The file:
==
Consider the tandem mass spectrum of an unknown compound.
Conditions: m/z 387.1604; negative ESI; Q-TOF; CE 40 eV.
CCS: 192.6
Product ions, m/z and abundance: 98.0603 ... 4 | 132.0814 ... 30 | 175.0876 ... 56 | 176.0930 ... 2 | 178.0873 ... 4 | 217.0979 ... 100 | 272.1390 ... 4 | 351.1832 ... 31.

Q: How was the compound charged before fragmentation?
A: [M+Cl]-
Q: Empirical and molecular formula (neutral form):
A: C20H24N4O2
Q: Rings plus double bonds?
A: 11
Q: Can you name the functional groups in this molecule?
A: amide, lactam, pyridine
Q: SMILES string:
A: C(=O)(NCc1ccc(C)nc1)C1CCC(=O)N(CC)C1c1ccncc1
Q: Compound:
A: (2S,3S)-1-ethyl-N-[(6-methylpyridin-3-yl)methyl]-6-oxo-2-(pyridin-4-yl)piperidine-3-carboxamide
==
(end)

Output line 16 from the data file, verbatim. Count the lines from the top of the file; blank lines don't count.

A: (2S,3S)-1-ethyl-N-[(6-methylpyridin-3-yl)methyl]-6-oxo-2-(pyridin-4-yl)piperidine-3-carboxamide